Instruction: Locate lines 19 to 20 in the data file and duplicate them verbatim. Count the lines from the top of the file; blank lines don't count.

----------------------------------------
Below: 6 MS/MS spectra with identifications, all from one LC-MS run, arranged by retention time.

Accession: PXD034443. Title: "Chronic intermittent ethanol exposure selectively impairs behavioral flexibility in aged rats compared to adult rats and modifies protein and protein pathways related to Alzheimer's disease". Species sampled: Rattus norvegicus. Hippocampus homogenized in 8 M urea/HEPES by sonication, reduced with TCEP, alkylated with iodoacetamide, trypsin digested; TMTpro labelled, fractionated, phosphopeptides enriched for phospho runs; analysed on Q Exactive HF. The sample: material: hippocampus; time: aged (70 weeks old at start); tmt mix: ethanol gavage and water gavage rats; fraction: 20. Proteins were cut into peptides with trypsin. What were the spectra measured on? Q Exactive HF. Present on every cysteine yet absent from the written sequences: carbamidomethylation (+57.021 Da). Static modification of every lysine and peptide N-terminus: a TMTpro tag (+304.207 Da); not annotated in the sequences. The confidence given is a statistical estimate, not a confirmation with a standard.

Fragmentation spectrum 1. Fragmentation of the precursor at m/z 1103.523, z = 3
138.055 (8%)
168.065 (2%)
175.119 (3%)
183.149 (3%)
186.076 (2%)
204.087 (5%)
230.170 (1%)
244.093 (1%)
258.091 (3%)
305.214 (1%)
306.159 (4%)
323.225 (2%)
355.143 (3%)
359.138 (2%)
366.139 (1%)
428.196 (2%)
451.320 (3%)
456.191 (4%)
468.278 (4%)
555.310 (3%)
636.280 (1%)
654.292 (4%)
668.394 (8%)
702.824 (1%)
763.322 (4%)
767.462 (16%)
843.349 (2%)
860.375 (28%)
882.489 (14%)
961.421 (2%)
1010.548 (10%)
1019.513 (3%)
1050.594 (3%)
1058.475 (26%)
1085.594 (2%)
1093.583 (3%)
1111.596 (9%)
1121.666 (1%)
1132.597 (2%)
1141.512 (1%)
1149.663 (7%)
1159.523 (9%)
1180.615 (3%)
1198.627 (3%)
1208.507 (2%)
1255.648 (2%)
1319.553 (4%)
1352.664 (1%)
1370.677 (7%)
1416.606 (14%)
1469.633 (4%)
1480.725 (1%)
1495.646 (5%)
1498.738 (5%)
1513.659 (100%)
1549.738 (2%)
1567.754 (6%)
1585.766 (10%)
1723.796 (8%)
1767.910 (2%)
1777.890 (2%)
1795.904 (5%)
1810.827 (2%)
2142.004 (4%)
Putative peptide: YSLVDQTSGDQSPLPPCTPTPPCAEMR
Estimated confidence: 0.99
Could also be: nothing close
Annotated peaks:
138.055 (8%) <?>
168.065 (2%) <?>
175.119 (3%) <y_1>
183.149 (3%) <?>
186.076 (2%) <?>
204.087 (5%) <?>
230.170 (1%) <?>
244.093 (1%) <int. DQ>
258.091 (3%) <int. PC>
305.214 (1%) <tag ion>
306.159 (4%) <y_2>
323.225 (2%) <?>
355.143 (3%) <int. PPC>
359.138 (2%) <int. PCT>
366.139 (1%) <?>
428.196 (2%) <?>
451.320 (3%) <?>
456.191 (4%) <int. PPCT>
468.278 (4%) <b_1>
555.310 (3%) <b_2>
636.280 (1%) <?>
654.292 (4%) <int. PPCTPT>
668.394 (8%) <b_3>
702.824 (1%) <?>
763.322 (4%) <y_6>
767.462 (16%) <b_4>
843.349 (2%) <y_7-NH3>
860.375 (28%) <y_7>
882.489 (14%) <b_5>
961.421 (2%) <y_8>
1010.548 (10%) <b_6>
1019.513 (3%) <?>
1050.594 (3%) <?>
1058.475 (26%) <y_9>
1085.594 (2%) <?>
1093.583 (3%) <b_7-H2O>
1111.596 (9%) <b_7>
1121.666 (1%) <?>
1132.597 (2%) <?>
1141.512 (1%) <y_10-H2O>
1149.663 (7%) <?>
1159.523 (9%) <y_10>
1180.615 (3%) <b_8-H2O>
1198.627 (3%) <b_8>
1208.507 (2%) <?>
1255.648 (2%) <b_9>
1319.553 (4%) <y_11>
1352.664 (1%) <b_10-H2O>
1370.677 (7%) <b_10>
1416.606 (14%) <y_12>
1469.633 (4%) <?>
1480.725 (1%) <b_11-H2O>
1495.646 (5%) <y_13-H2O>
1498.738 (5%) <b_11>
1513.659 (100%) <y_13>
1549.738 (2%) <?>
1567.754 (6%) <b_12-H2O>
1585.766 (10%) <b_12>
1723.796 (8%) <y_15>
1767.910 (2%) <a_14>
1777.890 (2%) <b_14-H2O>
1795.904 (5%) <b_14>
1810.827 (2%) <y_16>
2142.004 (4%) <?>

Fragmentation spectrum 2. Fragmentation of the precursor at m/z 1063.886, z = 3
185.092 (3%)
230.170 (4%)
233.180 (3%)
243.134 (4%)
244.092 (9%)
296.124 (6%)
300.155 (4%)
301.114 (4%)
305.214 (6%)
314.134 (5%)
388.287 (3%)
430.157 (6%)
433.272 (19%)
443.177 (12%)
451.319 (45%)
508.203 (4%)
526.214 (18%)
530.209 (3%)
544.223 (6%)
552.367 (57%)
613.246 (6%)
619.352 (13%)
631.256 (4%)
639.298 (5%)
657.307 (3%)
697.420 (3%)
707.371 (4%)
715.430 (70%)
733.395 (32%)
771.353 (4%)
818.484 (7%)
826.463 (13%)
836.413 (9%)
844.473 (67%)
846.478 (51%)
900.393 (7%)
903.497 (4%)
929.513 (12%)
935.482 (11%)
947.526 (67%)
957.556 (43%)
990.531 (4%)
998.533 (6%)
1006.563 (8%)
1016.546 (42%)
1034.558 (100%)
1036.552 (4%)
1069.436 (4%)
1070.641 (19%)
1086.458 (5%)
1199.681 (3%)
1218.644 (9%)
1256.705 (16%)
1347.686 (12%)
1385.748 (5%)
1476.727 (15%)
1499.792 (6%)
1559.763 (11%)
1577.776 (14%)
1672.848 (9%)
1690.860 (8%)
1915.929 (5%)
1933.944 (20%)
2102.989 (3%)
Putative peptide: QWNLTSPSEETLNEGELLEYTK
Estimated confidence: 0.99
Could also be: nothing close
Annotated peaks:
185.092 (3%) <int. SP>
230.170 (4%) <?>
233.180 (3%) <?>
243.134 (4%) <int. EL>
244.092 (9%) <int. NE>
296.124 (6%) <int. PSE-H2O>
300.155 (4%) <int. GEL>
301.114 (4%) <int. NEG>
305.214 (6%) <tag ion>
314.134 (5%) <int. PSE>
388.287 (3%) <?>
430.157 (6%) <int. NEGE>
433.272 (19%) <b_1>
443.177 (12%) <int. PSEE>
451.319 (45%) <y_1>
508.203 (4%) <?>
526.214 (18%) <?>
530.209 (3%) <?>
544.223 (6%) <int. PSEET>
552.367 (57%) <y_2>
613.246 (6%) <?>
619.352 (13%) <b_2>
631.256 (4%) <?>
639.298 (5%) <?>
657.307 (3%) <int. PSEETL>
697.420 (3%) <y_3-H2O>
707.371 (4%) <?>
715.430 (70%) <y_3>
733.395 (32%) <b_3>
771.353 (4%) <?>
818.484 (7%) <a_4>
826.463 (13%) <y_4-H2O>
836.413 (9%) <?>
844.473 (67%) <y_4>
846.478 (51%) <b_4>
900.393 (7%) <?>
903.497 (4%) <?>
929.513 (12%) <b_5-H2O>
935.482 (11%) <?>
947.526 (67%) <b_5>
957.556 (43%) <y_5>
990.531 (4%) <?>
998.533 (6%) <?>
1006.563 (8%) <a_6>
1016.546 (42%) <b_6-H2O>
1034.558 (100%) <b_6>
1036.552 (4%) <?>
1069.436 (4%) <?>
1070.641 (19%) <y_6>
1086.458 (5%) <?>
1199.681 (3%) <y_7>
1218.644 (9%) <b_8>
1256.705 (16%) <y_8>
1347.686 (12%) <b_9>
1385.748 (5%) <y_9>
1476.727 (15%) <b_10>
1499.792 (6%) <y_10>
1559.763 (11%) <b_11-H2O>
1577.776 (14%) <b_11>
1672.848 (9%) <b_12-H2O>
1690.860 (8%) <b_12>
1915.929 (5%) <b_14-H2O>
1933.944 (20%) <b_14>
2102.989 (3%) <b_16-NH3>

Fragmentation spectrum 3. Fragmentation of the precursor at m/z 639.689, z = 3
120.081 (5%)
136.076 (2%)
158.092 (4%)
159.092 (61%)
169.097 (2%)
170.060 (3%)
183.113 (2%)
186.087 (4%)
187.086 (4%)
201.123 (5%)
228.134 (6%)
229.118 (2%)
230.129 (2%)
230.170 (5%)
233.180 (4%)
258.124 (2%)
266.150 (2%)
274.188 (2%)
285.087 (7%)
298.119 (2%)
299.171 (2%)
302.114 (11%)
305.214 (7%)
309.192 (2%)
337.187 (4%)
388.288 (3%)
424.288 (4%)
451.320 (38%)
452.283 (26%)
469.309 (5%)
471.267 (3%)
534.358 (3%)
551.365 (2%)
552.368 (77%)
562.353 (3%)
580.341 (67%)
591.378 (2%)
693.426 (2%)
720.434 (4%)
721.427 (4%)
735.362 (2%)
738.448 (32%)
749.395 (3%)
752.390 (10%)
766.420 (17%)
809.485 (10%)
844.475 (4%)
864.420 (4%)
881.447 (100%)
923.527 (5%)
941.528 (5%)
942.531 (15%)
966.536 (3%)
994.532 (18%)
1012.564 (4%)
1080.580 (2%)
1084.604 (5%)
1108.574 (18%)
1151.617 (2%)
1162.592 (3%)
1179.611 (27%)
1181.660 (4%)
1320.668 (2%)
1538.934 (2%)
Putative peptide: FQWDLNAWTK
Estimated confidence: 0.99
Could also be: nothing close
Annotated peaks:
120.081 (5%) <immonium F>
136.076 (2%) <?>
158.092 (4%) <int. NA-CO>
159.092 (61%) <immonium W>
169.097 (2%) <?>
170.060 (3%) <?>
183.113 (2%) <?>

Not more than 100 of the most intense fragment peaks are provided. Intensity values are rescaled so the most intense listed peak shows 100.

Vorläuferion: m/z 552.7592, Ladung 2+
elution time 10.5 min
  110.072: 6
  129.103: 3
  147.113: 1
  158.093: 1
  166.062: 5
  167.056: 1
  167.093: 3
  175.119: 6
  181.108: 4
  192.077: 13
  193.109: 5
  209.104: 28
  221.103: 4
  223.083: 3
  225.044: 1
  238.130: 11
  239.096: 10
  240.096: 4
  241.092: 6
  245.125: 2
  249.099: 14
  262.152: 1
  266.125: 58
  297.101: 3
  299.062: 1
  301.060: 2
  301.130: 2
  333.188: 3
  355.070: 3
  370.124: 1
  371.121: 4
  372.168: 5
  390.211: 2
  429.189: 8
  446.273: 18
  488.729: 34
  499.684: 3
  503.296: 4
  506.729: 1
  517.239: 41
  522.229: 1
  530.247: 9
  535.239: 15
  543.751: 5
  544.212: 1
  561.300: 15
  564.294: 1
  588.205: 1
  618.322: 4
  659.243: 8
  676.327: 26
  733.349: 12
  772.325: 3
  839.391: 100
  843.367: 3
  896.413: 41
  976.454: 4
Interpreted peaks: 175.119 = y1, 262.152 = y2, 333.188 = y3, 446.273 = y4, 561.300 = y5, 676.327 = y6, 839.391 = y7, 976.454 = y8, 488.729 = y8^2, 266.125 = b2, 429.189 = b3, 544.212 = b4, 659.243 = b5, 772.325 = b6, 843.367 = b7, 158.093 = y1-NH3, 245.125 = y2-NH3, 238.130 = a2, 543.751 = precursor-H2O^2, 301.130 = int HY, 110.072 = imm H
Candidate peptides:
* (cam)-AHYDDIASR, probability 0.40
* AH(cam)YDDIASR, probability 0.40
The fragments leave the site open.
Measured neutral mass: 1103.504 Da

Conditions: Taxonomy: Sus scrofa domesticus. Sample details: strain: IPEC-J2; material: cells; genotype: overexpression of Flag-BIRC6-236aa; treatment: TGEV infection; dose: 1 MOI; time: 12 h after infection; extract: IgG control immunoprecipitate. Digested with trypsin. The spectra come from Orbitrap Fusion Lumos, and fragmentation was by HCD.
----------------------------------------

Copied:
428.196 (2%)
451.320 (3%)